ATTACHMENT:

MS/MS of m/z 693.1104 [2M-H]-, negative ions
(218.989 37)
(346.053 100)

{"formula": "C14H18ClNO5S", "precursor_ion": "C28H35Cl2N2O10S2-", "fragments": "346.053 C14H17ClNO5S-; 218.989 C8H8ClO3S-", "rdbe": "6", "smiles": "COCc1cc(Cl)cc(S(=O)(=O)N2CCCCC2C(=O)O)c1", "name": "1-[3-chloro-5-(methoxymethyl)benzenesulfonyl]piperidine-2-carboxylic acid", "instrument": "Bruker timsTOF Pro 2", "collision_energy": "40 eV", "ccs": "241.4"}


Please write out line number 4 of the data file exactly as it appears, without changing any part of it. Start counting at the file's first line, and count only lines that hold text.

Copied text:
{"formula": "C14H18ClNO5S", "precursor_ion": "C28H35Cl2N2O10S2-", "fragments": "346.053 C14H17ClNO5S-; 218.989 C8H8ClO3S-", "rdbe": "6", "smiles": "COCc1cc(Cl)cc(S(=O)(=O)N2CCCCC2C(=O)O)c1", "name": "1-[3-chloro-5-(methoxymethyl)benzenesulfonyl]piperidine-2-carboxylic acid", "instrument": "Bruker timsTOF Pro 2", "collision_energy": "40 eV", "ccs": "241.4"}